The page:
Even with roads it is the same problem. They cost the earth to build, especially in hilly areas like Mathwad. The government does not have the resources to build good roads and of course there is the ubiquitous problem of siphoning off of funds by corrupt officials. The government does not have funds because it cannot mobilise enough taxes from the people who are mostly poor. Since all economic activities require subsidies to make them profitable obviously those who are economically more powerful grab most of the government funds and the Bhils get the least whether it is in terms of roads, transport, health or education.
All this brings the whole project of modern development under a cloud. Even its economic costs are very high even if we do not count the environmental and social costs. Those engaged in economic activities within this paradigm from the lowest jeep owners to the highest corporation chief executive officers are all bribing the regulators to allow the cutting of or total neglect of costs so as to make a profit. Thus, if modern development is to be pursued then we must also be prepared to accommodate corruption and thievery and the disasters that arise from these.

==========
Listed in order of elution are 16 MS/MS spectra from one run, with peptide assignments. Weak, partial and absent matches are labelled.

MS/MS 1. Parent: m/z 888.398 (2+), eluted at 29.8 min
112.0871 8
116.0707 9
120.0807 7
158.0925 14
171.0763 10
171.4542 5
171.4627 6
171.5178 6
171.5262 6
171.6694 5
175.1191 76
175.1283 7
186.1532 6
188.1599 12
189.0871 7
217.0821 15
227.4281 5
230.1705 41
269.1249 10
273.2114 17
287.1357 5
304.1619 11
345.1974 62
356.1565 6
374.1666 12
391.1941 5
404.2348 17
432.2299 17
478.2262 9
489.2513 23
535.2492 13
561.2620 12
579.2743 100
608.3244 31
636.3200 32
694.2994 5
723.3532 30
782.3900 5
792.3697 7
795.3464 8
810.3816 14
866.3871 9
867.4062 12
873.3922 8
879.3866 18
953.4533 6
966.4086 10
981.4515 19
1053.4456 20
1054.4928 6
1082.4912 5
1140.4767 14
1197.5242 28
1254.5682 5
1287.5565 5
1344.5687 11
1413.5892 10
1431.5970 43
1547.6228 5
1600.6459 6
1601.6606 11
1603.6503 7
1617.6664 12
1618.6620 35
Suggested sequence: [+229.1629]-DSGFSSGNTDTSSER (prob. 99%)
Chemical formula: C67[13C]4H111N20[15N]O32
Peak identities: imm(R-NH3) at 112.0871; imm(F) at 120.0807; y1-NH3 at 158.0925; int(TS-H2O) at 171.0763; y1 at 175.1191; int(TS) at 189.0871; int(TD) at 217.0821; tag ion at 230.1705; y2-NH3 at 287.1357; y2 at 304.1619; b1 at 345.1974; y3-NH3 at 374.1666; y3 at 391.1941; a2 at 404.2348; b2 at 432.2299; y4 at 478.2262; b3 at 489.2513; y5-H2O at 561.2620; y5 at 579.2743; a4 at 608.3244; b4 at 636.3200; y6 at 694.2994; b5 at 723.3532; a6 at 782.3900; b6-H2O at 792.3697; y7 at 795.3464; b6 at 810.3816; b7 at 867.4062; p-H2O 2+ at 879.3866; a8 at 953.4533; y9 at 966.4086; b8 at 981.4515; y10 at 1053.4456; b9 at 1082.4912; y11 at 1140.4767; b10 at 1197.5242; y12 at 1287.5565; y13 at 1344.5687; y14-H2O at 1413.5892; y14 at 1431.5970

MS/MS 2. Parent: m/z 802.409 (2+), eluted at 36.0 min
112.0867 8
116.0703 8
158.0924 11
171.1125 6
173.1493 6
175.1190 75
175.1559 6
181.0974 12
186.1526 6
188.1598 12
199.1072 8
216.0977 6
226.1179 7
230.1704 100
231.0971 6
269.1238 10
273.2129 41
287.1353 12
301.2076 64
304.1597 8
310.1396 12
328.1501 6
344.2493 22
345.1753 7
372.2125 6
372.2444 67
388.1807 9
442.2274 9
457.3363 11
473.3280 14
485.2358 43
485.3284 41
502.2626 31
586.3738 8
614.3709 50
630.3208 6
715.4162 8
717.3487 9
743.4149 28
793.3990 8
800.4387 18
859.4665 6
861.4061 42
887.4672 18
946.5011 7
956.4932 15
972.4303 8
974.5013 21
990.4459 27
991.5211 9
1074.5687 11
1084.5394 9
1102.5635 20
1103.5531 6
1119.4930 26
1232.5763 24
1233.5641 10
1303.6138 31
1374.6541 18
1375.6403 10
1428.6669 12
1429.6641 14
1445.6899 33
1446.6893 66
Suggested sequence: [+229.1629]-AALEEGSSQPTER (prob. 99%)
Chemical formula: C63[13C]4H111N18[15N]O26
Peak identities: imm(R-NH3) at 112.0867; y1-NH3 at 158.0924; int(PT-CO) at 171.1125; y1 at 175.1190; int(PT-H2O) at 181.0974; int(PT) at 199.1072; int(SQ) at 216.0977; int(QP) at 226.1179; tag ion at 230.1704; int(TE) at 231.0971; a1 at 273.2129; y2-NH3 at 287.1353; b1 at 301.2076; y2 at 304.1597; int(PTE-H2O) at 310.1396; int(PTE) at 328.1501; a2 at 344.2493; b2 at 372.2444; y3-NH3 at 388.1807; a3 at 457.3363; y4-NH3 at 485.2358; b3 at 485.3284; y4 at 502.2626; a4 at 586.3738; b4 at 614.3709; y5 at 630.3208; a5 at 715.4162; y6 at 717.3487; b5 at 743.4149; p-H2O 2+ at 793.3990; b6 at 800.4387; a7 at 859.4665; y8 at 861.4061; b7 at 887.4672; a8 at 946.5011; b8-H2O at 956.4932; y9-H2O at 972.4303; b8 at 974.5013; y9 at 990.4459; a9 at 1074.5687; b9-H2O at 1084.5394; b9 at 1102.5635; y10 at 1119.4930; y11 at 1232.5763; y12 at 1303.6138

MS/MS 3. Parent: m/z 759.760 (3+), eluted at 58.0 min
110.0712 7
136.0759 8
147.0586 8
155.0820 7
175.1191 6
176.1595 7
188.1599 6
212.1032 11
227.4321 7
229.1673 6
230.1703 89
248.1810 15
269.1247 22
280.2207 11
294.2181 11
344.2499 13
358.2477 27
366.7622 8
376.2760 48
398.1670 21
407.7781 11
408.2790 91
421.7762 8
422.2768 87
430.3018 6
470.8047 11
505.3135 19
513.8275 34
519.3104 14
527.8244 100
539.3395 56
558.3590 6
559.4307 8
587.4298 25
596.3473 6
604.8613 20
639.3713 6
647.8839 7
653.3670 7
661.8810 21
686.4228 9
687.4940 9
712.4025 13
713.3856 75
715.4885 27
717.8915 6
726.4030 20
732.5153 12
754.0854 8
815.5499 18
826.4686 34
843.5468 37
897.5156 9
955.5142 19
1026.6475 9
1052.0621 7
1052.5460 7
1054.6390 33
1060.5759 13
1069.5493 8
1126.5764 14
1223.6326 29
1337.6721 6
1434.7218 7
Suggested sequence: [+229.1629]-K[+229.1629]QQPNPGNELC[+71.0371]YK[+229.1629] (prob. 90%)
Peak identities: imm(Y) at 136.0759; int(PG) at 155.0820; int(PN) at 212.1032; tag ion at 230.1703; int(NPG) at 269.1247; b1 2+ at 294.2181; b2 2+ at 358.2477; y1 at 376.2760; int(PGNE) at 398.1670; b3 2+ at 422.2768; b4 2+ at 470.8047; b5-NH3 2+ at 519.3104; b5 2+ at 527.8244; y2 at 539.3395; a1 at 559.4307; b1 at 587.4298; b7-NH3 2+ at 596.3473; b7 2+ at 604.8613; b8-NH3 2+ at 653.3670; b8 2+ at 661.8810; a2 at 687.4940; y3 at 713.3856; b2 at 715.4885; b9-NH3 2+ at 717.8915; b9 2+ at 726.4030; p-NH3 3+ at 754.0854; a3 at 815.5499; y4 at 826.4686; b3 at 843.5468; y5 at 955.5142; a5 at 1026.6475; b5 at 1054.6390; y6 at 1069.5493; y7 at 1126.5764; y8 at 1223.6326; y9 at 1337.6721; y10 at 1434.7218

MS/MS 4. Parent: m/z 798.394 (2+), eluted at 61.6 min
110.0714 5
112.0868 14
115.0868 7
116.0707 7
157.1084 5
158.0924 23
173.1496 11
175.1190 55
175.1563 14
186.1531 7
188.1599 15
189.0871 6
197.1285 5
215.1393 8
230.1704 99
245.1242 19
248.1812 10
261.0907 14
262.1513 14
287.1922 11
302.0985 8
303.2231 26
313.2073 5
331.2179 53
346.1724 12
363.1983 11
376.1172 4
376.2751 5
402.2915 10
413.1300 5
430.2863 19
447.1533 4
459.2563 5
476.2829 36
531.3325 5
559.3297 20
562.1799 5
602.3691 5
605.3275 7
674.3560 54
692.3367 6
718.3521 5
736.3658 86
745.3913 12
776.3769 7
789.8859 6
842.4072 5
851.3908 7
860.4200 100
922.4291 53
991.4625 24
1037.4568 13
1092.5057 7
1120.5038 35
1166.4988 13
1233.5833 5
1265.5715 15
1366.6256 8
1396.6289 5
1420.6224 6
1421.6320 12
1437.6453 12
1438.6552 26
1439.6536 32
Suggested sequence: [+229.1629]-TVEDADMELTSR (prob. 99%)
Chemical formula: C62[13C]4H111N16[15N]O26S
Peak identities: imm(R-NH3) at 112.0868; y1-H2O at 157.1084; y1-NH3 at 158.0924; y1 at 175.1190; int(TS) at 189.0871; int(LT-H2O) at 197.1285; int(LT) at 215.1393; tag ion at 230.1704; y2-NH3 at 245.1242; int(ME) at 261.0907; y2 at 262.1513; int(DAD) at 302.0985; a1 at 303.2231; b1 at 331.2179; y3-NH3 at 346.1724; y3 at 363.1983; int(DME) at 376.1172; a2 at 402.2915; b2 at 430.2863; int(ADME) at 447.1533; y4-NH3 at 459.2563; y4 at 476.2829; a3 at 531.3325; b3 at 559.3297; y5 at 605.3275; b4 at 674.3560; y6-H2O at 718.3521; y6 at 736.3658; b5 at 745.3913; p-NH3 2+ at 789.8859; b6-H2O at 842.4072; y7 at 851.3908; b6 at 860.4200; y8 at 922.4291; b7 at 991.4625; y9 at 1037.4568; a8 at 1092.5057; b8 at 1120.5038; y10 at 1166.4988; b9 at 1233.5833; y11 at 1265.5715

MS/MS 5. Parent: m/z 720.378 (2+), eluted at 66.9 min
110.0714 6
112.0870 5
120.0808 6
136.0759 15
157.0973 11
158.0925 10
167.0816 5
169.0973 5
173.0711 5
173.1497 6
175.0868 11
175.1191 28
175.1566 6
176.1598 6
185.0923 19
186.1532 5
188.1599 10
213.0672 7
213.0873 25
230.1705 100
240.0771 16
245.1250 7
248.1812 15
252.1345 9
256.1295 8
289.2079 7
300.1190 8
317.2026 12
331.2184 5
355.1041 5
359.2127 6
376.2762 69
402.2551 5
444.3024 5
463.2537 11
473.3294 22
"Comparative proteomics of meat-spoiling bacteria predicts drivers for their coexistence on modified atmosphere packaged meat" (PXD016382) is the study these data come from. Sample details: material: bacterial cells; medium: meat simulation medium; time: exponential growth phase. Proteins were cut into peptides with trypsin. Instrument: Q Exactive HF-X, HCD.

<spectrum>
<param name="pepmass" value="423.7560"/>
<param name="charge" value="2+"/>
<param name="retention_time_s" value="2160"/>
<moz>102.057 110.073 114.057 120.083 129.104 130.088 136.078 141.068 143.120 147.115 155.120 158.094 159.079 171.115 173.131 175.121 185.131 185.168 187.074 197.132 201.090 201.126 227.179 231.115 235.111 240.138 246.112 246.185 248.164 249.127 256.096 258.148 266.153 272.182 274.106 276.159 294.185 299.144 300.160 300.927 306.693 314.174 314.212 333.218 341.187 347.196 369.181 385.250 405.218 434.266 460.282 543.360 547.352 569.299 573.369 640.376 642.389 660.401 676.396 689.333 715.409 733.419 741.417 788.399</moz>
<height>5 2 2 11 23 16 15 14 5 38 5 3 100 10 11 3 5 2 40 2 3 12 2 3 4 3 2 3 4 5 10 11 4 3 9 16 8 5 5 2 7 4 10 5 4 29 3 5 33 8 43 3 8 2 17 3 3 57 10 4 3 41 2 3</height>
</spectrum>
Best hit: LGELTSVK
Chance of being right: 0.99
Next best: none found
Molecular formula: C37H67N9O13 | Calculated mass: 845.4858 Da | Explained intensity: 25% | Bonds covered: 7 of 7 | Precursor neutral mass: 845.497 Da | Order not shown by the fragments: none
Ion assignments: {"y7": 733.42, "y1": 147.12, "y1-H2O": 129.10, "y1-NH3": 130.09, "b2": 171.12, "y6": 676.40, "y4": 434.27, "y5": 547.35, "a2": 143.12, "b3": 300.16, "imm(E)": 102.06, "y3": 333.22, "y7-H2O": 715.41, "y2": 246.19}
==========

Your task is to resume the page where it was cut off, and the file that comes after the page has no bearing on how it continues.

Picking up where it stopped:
Even though on  vastly different scales altogether the overturning of the bus on the road to Mathwad is a manifestation of the same cost cutting and lack of regulatory oversight that led to the Bhopal Gas and the Fukushima Nuclear disasters.